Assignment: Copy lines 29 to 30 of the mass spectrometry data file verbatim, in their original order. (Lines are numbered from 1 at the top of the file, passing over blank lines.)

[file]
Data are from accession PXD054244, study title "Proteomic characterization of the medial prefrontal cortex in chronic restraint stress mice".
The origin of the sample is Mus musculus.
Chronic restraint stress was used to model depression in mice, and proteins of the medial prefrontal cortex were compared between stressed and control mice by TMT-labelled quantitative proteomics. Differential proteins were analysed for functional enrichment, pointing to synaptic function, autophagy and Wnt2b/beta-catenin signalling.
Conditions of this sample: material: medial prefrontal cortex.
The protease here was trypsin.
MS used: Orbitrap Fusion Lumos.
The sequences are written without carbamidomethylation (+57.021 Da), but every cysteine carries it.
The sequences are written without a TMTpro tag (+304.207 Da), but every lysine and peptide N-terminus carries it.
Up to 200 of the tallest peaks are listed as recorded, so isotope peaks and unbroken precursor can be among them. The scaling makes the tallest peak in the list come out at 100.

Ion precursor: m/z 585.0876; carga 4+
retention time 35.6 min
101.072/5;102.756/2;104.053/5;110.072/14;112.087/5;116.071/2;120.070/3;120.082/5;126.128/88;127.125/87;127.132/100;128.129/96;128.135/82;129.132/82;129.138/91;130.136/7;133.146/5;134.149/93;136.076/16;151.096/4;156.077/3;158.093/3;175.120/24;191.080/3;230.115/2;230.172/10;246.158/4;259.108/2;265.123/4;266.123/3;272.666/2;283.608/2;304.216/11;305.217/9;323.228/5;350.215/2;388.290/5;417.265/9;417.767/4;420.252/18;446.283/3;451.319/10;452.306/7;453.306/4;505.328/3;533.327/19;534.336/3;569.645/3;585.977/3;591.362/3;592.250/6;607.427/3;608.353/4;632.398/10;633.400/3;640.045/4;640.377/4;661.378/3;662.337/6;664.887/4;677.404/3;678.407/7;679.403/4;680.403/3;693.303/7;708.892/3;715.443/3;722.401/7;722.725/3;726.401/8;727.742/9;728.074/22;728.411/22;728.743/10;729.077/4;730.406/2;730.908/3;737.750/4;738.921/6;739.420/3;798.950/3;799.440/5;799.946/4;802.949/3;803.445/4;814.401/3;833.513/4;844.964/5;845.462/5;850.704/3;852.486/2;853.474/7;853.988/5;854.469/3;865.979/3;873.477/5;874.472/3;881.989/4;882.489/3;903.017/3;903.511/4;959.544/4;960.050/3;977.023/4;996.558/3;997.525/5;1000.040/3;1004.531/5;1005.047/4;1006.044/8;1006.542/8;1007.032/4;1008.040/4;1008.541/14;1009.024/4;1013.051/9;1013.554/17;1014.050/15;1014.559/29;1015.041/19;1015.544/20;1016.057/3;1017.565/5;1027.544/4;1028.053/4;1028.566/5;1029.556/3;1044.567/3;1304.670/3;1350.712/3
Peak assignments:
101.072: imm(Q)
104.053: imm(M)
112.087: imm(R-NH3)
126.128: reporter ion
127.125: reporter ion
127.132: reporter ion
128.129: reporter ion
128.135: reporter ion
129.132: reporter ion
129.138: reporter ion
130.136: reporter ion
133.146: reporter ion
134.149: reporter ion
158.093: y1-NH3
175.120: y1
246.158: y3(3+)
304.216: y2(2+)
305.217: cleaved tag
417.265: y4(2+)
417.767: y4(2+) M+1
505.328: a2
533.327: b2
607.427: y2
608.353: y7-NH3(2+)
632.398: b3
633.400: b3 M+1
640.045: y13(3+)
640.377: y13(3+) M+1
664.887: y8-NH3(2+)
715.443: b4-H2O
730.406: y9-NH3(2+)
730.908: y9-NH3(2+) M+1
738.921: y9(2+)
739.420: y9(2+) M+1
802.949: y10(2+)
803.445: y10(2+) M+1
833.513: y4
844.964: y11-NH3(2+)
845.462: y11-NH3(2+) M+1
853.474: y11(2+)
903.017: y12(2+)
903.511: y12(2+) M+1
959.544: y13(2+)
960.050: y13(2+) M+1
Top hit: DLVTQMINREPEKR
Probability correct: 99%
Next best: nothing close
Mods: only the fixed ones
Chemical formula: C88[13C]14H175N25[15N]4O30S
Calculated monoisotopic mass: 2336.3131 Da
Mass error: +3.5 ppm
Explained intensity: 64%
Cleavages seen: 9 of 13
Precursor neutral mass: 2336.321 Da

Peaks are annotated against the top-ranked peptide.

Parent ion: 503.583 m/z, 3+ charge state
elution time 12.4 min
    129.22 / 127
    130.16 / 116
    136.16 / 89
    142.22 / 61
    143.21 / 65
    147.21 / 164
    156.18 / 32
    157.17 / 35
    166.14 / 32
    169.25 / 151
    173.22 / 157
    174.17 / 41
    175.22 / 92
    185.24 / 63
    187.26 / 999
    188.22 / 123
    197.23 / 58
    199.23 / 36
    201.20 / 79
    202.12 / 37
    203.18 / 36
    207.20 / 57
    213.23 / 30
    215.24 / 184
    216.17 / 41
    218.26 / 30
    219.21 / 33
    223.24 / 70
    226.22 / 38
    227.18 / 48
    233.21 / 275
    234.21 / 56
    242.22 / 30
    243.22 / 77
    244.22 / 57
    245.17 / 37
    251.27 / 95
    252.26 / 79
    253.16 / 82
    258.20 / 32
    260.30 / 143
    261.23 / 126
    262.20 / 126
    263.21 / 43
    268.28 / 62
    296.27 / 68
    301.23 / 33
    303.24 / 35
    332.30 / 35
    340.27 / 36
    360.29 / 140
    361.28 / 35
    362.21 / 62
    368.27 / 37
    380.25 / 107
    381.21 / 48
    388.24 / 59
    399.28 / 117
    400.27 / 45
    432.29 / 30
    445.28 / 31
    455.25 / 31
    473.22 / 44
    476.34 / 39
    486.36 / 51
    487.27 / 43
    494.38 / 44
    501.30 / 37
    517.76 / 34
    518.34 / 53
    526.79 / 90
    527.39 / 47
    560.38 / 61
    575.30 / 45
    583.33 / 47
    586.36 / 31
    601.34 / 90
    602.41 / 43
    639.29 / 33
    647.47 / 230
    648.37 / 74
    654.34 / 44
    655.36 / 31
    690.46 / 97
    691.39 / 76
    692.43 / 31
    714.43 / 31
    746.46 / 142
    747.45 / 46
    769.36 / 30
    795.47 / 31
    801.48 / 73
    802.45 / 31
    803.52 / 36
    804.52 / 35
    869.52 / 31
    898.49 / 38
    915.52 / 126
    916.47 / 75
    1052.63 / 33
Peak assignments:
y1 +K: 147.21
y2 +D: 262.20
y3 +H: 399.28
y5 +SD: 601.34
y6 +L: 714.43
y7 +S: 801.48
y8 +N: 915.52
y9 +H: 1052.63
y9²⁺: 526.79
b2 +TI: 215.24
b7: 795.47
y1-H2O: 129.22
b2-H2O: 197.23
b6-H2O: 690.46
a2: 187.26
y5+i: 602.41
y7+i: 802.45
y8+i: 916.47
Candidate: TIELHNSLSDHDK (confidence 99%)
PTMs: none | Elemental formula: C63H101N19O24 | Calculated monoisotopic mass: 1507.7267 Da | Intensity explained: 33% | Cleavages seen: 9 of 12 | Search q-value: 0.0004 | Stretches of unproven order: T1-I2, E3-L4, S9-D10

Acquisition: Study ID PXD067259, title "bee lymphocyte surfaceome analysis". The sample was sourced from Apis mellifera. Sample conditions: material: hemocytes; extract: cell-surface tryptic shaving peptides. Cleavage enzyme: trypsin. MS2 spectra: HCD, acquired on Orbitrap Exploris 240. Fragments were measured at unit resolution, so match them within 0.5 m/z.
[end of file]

246.158: y3(3+)
304.216: y2(2+)